His '06 MVP season aside, Howard is not a .300 hitter. His 30+% strikeout rate will probably always keep his batting average down around .250-.270 unless he has another fluky season where his BABIP creeps up around .360-.370. In traditional fantasy formats, Howard is a beast that does everything but hit for average. With a perennially below-average contact rate, Howard is always going to rack up strikeouts, so you have to be conscious of them if you're playing in a league that penalizes you for it. However, most fantasy players can remain oblivious to his K rates, while enjoying the massive offensive benefits that come from his prodigious power and run-producing skills. (Marc Hulet)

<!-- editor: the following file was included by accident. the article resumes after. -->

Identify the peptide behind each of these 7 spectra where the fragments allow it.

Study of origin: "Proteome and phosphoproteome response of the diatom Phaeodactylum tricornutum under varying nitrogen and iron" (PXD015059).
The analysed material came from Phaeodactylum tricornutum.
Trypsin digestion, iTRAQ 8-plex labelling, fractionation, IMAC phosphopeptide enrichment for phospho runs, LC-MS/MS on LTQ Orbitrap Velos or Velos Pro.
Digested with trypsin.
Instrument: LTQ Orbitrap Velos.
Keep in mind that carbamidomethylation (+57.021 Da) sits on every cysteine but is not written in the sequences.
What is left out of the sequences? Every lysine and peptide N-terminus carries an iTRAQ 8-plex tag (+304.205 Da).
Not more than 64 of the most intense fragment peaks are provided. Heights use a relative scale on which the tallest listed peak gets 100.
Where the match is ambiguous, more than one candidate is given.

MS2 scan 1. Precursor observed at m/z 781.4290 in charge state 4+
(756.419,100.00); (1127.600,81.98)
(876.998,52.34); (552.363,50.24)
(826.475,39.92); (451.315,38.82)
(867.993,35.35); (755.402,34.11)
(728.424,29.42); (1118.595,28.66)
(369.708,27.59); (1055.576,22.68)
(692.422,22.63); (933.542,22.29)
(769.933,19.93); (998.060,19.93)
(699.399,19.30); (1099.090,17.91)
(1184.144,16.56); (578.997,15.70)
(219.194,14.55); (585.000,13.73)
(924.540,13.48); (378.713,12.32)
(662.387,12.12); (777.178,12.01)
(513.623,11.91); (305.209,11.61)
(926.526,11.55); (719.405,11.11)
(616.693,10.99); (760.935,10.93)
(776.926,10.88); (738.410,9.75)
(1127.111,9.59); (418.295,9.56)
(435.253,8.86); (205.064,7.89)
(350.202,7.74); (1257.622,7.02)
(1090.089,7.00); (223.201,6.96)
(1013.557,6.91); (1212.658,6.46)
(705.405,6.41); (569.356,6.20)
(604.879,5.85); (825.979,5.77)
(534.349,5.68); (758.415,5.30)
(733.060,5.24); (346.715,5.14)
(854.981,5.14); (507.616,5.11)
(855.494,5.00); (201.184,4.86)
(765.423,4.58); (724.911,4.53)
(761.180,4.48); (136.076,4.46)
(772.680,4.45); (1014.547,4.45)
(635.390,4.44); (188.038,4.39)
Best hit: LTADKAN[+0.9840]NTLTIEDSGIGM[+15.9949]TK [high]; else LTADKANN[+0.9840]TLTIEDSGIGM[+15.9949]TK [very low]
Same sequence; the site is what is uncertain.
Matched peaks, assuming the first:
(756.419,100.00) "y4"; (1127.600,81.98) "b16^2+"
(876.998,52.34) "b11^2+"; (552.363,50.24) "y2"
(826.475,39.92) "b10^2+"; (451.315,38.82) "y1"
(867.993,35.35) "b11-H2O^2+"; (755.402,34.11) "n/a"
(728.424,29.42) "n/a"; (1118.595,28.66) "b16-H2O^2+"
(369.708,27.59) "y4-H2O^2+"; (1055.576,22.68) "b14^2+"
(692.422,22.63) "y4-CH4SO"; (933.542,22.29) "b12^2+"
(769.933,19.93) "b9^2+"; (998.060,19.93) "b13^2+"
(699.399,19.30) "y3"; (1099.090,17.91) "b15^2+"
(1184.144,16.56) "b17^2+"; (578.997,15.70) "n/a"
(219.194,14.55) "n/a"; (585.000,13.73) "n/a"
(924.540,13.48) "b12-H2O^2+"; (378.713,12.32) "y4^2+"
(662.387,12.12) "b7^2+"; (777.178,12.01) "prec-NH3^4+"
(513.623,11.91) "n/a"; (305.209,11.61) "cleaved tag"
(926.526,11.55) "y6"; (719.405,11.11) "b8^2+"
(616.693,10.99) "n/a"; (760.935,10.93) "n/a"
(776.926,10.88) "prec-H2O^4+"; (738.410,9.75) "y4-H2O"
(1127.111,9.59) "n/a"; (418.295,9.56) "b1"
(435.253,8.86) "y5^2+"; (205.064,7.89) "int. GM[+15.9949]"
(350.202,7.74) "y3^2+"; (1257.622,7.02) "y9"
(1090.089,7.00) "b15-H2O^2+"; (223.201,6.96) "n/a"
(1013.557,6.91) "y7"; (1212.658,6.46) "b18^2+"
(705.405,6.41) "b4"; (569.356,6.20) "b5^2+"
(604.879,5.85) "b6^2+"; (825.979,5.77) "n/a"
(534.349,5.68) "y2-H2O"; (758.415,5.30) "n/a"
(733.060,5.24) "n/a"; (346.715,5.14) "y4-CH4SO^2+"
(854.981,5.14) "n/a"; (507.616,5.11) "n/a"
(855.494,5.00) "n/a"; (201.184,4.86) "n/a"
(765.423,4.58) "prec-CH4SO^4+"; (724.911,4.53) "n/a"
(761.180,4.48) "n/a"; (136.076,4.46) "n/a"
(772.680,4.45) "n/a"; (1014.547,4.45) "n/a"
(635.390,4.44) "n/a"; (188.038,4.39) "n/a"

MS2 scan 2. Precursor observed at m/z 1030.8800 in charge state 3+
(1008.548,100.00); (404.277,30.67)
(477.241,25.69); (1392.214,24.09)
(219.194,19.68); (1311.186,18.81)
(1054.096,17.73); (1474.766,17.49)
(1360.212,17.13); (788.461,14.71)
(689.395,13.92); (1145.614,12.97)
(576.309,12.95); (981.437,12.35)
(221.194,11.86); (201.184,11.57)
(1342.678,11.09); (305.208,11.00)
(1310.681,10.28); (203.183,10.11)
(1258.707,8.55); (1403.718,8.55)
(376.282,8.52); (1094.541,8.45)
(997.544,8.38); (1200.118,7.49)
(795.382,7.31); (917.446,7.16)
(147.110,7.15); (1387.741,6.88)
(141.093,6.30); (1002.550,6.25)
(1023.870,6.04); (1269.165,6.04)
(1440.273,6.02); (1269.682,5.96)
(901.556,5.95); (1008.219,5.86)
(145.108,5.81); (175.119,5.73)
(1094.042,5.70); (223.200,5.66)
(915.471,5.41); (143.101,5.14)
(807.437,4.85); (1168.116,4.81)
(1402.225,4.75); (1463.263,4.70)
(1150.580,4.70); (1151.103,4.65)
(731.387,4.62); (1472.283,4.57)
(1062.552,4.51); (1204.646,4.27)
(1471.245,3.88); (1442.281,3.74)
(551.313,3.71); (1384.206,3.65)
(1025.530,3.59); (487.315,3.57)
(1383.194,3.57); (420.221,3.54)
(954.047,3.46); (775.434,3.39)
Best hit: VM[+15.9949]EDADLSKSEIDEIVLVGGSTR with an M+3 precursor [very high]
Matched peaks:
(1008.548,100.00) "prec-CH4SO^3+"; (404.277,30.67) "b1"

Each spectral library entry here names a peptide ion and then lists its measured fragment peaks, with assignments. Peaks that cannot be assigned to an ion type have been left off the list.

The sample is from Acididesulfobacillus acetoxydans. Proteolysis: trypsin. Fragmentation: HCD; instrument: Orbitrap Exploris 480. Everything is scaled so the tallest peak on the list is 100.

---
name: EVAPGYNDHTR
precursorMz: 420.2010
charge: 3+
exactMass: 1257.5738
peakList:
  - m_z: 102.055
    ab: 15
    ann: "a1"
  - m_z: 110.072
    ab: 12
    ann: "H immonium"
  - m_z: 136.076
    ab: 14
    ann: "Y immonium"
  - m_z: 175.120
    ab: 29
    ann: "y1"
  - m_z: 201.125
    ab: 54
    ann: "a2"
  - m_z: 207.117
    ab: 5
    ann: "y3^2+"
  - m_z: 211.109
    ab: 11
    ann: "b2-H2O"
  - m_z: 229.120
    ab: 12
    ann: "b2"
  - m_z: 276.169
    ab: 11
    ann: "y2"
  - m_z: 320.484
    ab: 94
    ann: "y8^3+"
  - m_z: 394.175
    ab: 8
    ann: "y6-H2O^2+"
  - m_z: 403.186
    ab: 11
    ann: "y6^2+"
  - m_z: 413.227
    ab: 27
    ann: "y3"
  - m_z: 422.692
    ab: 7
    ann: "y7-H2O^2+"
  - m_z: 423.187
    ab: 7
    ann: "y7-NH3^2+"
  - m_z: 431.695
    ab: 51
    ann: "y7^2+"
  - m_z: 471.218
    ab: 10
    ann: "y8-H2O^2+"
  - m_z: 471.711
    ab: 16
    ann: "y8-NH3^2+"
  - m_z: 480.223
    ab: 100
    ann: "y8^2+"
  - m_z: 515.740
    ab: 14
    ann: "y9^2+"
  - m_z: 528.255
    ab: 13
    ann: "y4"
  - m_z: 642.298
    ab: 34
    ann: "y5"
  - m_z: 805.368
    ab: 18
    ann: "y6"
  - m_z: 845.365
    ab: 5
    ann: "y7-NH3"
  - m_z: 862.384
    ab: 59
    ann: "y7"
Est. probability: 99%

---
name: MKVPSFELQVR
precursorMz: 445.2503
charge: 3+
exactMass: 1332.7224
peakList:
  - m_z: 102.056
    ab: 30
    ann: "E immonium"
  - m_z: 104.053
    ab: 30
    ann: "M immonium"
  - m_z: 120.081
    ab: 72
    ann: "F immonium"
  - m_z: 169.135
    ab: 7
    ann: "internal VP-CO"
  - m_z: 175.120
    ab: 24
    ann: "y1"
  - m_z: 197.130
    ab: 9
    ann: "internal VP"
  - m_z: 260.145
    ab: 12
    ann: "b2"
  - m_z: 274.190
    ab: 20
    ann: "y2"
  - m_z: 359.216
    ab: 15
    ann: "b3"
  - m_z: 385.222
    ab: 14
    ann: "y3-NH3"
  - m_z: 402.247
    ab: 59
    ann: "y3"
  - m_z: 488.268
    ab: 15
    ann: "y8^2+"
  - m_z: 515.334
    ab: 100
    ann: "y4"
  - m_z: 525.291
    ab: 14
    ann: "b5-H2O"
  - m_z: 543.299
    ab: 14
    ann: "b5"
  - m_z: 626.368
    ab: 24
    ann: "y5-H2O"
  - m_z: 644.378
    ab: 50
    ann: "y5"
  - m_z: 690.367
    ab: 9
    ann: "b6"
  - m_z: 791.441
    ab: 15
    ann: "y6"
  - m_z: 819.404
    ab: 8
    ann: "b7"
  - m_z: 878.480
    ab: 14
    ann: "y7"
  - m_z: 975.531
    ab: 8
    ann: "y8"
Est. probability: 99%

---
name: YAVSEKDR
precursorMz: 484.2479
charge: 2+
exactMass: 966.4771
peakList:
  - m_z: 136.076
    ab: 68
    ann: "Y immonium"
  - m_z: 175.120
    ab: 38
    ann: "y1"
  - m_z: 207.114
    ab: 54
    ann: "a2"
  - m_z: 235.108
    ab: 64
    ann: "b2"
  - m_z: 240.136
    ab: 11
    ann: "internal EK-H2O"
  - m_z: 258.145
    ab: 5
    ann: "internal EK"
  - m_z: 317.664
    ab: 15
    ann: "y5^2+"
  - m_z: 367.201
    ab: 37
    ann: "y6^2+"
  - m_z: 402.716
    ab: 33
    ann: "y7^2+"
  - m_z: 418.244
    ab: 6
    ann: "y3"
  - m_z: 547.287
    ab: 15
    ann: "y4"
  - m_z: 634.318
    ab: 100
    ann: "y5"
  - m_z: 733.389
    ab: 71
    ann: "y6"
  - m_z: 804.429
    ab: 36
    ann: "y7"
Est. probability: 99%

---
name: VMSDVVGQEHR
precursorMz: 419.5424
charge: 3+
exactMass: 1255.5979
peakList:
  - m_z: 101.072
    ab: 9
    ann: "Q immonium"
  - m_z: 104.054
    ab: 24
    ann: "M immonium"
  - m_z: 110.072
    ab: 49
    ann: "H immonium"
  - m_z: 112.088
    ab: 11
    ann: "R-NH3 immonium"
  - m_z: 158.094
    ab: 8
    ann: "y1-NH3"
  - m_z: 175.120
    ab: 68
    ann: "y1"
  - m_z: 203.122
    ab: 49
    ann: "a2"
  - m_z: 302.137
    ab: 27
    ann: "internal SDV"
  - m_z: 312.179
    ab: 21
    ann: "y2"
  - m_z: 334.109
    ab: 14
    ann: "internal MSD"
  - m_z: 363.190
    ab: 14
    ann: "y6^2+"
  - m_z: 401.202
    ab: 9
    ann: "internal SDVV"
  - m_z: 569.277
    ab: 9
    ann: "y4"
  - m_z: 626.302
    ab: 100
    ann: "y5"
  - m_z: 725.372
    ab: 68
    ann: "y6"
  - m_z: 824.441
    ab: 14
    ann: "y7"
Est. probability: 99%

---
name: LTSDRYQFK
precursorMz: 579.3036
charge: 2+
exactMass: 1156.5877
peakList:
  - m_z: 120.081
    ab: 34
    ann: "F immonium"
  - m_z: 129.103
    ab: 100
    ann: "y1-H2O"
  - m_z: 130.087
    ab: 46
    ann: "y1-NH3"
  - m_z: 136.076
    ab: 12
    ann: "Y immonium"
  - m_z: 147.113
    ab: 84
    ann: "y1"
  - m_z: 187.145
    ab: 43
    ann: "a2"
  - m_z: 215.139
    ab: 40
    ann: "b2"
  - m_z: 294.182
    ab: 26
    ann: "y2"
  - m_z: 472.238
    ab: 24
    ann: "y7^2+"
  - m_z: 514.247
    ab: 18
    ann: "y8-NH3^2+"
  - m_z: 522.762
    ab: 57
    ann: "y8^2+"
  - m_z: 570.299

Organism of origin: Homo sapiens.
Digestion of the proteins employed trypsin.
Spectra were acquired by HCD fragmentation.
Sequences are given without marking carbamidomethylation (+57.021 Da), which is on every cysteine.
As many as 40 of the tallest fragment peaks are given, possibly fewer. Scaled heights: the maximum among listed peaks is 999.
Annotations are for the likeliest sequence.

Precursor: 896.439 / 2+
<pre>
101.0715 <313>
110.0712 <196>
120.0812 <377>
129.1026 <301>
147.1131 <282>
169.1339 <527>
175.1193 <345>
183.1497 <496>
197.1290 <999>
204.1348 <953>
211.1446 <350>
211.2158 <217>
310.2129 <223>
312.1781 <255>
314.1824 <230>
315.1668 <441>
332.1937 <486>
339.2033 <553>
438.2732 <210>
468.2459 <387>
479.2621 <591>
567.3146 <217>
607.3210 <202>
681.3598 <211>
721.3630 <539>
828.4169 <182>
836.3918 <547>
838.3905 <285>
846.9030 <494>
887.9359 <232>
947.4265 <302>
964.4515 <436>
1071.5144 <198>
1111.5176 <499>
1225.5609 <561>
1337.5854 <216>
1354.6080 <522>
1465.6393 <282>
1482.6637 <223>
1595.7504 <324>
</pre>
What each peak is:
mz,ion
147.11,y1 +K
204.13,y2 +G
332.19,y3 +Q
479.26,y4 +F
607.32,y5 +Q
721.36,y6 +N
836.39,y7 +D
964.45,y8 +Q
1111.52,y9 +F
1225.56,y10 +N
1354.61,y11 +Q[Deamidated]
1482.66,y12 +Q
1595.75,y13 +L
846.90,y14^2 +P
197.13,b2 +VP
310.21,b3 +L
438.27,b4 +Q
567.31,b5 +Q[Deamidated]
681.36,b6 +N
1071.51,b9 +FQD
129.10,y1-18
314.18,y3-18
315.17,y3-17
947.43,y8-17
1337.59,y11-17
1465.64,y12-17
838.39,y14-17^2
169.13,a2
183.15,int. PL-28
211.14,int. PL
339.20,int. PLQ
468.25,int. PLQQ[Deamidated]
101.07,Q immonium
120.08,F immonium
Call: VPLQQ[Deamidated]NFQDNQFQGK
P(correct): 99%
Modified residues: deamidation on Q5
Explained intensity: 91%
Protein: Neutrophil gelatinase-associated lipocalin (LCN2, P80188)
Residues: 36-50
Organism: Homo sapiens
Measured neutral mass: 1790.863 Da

Ryan Howard had a good year last year, but it wasn't up to his standards. He went on the DL for the first time since 2007. After playing in all but two games in 2008 and 2009, he missed 19 games in 2010, and after averaging 50 homers and 143 RBI a year from 2006 to 2009, he hit just 31 and 108 last year. The aging Phillies lineup is not as potent as it was on the 2008 world champions, as Rollins and Howard have both taken serious steps backward, Werth has departed, and Utley turned 32 in the offseason. So it's likely that some of those runs and RBIs are simply gone for good. Not all the signs are bad: as Jack Moore has pointed out, Ryan Howard cut his strikeouts significantly, which could be a very good trend for the future if the change is real. But his walk rate has fallen a bit, and the improved strikeout rate is moot if he can’t get his power stroke back. At least in 2011, as long as he stays healthy, his homers will go up again, but he may never again hit 50. (Alex Remington)